Tuesday, July 10, 2012

Early intervention for children with autism - why it's important. Benison O'Reilly weighs in.

Early intervention in autism spectrum disorders is key - and many times I am asked how soon I had my son diagnosed, and how I knew he had autism.

They are two separate questions, of course, but very much interconnected.

My son was diagnosed when he was one and a half. I just knew and of course there were plenty of signs [more in a future post]. And what I also know now is that early intervention is incredibly important.

Just last week I chatted with my sons' daycare centre director about his wonderful progress, and at the end of our conversation she was quick to add how thrilled she was that I have always embraced taking on the advice of his early intervention educators, and being willing to work with his teachers at daycare.

For me, it's a no-brainer: I love my boy more than life itself and I will always do everything I can to help him reach his full potential. But gosh, it's so great to get that kind of acknowledgement.

In the first of many opinion pieces by author Benison O'Reilly for this blog - she co-wrote the autism bible, "Australian Autism Handbook" - she explains why early autism intervention is key.

"I’ll illustrate with a personal example: my son, Joe," says Benison.

"He’s now a big boy of eleven but was diagnosed with an autism spectrum disorder just after his third birthday.

"At the time of diagnosis Joe was assessed as having moderate to severe developmental delay, which was a polite way of saying he probably had a very low IQ. After 20 months of intensive early intervention we had his IQ reassessed. The result: borderline normal. Did my son suddenly become a lot smarter? Of course not—early intervention simply gave him the skills he needed to demonstrate his intelligence.

In simple terms, early intervention teaches children with autism how to learn. Given the choice, these kids prefer to retreat into their own little worlds, which are safer and less challenging.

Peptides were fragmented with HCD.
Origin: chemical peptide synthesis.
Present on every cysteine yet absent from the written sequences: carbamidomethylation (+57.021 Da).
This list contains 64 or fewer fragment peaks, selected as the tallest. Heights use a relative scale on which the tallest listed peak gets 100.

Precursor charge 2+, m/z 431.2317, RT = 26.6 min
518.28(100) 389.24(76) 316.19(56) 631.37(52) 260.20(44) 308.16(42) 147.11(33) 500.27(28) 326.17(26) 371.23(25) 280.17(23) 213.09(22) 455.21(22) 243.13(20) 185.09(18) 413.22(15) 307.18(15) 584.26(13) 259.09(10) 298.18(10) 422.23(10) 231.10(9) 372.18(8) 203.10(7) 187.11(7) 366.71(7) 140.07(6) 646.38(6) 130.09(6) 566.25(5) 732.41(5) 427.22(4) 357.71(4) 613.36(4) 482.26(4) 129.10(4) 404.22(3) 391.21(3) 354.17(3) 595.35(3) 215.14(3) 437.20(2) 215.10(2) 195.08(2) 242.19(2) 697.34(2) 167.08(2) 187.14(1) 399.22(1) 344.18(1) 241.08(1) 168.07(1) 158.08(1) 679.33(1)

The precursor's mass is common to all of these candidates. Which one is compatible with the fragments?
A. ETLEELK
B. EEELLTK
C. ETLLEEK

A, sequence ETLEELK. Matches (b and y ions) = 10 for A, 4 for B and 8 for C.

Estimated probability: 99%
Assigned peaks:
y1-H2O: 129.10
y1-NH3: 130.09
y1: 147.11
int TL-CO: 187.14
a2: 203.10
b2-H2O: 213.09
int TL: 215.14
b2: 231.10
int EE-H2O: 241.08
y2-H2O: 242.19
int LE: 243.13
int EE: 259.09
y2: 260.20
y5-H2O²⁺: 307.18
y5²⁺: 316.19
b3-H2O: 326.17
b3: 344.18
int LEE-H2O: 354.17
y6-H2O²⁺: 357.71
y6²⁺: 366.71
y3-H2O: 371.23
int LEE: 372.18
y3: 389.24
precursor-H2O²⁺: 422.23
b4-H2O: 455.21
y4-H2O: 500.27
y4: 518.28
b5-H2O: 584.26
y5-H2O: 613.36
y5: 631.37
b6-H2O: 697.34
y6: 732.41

Good early intervention programs drag them out of these worlds, and teach them the 5 essentials: how to focus and pay attention, how to imitate others, how to understand and use language, how to play appropriately with toys, and how to socially interact with others.

Many of the problem behaviours we see in children with autism, such as tantrums and self-injury, are actually acts of frustration—frustration at their inability to communicate their needs. That’s why language is such a major focus of early intervention. 

The good news is, with early intervention, the vast majority of children with ASD will learn to talk.

Early intervention sets children with ASD on the right trajectory, a trajectory of learning that will last them a lifetime."

Adds Benison: "With very young kids they sometimes provide a provisional diagnosis which almost invariably goes on to become a proper diagnosis."

She refers to a point made on the Autism VIC website [now http://www.amaze.org.au]

"Diagnosis is usually made from the age of about 18 months onwards. Sometimes a provisional diagnosis is made when the child is very young and is reassessed at a later date."

Benison continues: "At eleven, Joe continues to develop new skills but the foundations were established when he was just three years old. If he hadn’t had that early intervention, who knows where we’d be?"

Benison's words are what I live by. My son is now four and a half and I often look back at how far he has come and I am so thrilled... I know in my heart that - although we have a lot of work to do - the best is yet to come.

For more on the blog for the book Benison co-authored with Seana Smith, go here: http://autism.janecurrypublishing.com.au/

You can follow Benison on Twitter here: @BenisonAnne

And the Australian Autism Handbook Twitter page is: @autismhandbook 

This is the "Australian Autism Handbook" cover - parents with a child with an autism diagnosis: buy this book.

What are your experiences of your child's autism iagnosis - at what age did you have him or her diagnosed?

Tuesday, July 3, 2012

What is autism? Temple Grandin explains

What is autism?

It's the question most parents of kids with autism are asked.

It's not an easy one to answer, as there are so many 'kinds' of autism on the spectrum.

Here is the way the 'godmother' of autism - Temple Grandin - describes it: